Sustainable Supply Chain Management (SSCM) is defined in today’s globalized economy as management of our supply base to drive affordability and innovation through social responsibility and environmental stewardship, outsourcing business operations but not responsibilities or risk. It promotes ethics, safety, and human rights while managing the supply systems, processes and practices. Leading companies understand that they have a role to play throughout the lifecycle of their products and services.
Internationally, SSCM is becoming an increasingly important issue specifically and systematically addressed by companies of all sizes. It is intimate related to Business Social Responsibility (BSR) as it basically depends on corporate behavior, governance and transparency in key social, environmental and business areas. SSCM is key to maintaining the integrity of a brand, ensuring business endurance and managing operational costs. It is about considering the larger impact of company actions on all the involved parties, ensuring that companies do business responsibly, taking a leadership position in environmental, community and social issues.
Through SSCM, companies take care of the long-term viability of their business and secure a social license to operate, by properly managing the flow of their goods and services. Every company has the responsibility to respect human rights during every step of the supply chain process and throughout the lifecycle of their products and services. The basic concept companies should bury in mind is that at every stage in the life-cycle of specific products there are social and environmental consequences, or externalities, on the environment and on people, that should be reduced to the minimum.
Why is SSCM important?
There are numerous reasons why companies should apply the SSCM principles. The main reason among all is to guarantee compliance with laws and regulations and to adhere to and support international principles for sustainable business conduct. Another reason why every business involved with the supply chain should take SSCM into account is that companies are increasingly taking actions that result in better social, environmental and economic impacts because there are business benefits to doing so and society expects it. By managing and seeking to improve social, environmental and economic performance and good governance throughout supply chains, companies should act in their own interests, the interests of their stakeholders and the interests of society at large.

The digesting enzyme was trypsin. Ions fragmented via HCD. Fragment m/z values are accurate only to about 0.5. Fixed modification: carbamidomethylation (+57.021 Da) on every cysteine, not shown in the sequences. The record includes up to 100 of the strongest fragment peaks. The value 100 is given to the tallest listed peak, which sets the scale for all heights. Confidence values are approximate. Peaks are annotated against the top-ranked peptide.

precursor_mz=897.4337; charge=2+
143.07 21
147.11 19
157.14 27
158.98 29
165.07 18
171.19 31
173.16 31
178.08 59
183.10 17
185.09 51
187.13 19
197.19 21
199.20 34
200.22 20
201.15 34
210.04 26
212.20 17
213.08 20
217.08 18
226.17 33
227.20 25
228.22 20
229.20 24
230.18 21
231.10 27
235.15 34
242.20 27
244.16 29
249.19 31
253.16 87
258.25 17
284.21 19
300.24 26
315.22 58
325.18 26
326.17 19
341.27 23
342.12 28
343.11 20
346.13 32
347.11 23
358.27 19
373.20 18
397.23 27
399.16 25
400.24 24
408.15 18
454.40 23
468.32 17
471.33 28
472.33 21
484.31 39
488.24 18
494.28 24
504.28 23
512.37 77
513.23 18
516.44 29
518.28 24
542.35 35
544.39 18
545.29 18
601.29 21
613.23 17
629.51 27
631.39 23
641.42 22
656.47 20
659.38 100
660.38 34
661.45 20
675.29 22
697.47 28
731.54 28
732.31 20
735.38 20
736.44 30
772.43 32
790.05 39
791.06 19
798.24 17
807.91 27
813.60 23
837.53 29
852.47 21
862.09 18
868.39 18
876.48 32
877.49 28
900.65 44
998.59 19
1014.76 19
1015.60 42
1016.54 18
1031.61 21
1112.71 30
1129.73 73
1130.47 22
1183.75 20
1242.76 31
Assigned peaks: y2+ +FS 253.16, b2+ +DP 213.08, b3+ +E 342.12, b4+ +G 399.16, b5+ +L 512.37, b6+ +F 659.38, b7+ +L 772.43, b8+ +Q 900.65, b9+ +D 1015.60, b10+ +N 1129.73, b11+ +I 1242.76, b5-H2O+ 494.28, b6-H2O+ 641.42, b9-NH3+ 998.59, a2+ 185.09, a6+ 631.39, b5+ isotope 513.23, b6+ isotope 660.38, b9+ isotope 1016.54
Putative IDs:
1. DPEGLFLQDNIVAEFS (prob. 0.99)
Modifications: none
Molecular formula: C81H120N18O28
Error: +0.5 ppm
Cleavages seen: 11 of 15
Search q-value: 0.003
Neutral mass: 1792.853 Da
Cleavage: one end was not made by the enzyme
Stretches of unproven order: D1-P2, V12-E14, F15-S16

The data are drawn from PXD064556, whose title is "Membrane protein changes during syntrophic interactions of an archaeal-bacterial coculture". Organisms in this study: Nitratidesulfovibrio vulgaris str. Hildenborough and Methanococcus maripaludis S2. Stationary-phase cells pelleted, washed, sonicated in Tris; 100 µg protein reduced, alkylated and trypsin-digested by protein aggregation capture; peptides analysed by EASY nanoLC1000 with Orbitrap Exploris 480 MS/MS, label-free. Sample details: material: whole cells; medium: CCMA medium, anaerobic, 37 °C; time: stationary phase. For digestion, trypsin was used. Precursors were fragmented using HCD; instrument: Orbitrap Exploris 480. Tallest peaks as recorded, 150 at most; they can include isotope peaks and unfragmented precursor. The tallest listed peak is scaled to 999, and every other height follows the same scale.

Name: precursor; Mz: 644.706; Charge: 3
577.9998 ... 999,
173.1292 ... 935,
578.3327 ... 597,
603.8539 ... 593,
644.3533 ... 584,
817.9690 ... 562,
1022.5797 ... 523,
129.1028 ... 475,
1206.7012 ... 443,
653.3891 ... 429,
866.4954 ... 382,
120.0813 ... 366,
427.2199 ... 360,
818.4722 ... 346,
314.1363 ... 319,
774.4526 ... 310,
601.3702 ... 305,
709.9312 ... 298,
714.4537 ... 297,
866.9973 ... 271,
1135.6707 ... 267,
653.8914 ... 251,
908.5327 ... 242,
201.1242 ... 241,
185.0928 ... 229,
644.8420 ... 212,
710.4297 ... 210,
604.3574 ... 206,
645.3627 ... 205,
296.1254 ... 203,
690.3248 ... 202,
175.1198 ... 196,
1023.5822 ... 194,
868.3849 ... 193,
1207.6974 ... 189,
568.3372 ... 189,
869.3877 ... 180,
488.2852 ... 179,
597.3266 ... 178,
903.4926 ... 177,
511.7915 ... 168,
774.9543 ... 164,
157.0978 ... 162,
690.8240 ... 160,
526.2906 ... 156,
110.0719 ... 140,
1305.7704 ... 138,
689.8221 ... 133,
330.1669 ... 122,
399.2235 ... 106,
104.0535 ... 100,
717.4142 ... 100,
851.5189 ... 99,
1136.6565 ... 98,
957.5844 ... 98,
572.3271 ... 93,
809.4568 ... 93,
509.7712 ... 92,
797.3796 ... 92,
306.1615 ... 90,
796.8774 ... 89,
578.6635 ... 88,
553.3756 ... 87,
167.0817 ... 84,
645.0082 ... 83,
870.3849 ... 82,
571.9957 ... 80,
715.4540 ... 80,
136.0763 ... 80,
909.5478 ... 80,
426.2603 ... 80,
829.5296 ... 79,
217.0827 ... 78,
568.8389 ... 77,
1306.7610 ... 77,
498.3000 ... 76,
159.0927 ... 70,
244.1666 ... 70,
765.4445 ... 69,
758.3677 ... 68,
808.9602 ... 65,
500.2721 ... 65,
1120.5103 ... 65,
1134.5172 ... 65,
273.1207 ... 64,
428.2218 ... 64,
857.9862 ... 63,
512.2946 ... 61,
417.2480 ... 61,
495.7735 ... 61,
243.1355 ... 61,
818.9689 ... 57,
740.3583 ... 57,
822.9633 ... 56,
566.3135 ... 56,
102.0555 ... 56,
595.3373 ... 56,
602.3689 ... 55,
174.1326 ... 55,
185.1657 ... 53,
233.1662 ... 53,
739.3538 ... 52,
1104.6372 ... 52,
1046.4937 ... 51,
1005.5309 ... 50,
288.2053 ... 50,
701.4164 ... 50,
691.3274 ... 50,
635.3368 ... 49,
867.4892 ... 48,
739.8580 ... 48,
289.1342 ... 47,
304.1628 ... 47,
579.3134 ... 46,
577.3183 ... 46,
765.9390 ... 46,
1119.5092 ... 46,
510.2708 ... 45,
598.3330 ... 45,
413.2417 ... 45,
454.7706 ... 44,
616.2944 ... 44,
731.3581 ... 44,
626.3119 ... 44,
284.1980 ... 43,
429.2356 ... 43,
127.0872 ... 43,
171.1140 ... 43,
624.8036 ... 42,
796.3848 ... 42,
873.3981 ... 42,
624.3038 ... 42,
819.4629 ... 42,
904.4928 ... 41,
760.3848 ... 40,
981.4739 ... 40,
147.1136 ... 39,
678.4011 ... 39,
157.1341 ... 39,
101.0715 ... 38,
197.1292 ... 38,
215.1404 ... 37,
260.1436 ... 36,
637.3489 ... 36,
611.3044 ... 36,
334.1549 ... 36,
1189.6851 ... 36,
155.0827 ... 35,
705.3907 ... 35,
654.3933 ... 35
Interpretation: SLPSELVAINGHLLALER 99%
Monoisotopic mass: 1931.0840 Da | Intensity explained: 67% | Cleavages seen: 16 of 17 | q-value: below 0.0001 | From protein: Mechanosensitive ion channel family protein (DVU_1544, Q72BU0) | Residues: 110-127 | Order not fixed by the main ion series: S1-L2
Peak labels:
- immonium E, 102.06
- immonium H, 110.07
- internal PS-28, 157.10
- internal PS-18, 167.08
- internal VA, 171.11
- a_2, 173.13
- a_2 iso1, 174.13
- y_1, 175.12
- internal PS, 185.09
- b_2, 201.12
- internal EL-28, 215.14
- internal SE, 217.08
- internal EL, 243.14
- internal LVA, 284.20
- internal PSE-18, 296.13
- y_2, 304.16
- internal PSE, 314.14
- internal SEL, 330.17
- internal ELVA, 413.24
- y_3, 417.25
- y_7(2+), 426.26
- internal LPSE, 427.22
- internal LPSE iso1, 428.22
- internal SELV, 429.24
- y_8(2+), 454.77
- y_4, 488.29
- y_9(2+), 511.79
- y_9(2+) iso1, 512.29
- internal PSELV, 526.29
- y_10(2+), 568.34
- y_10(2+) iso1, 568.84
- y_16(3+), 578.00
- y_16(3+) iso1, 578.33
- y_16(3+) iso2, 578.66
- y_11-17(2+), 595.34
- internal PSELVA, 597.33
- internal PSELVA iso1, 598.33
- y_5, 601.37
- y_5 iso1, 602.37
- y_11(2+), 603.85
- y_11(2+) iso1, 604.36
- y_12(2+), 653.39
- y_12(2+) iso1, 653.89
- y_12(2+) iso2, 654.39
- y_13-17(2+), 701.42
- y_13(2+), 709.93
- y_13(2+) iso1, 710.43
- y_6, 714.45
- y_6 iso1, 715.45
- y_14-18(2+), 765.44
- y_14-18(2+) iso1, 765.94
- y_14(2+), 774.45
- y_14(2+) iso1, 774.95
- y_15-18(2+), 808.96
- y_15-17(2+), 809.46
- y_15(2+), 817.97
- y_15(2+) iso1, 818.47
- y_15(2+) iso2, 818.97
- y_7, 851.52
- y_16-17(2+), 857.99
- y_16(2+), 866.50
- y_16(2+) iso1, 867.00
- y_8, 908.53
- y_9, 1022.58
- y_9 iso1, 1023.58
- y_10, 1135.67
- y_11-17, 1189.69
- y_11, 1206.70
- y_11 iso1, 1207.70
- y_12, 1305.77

Businesses should always strive to implement international labour standards within their supply chains, including the right to freely chose employment, the freedom of children from labour, freedom from discrimination and the freedom of association and collective bargaining. The rights of all peoples to work in safe and healthy conditions are critically important as well. SSCM also addresses to promote a broad range of human rights such as gender equality and access to education and health.
SSCM is progressively more recognized as a key component of corporate responsibility. Managing the environmental, social and economic impacts of supply chains, and combating corruption, makes good business sense as well as being the right thing to do. Nevertheless, supply chains consist of continuously evolving markets and relationships. In order to give some fundamental information related to SSCM, we offer a few baseline concepts below:
#1: SSCM Environmental Impacts:
Environmental impacts from supply chains are often severe, price pressures are significant and natural resources are perceived to be abundant, when sometimes they are not. These impacts can include toxic waste, water pollution, biodiversity loss, deforestation and long term damage to ecosystems as well as high greenhouse gas emissions and energy use.
As knowledge relating to environmental damage increases, the pressure to change the ways in which organizations behave also has increased – particularly amongst the manufacturing, mining and resources sectors. Companies should engage with suppliers to improve environmental impacts, by applying the precautionary approach, promoting greater environmental responsibility and the usage of clean technologies. They can also develop an environmental purchasing policy that aims to reduce the environmental impact of their own and their suppliers’ activities, goods and services.
#2: A SSCM Anti- Corruption Policy
The significant corruption risks in the supply chain include procurement fraud and suppliers who engage in corrupt practices involving governments. The direct costs of this corruption are considerable, including product quality, but are often dwarfed by indirect costs related to management time and resources spent dealing with issues such as legal liability and damage to a company’s reputation. Companies that engage with their supply chains through meaningful anti-corruption programs can improve product quality, reduce fraud and related costs, enhance their reputations for honest business conduct, improve the environment for business and create a more sustainable platform for future growth.
#3: SSCM respect for Human Rights
Human rights in the supply chain, include a range of complex issues, such as: slavery, child labour, bonded labour, freedom of association, working conditions and wages, exploitation and nondiscrimination. SSCM in this basic aspect means to give equal opportunities to every one without addressing acts of discrimination on the basis of race, sex, religion, sexual orientation, disability and age.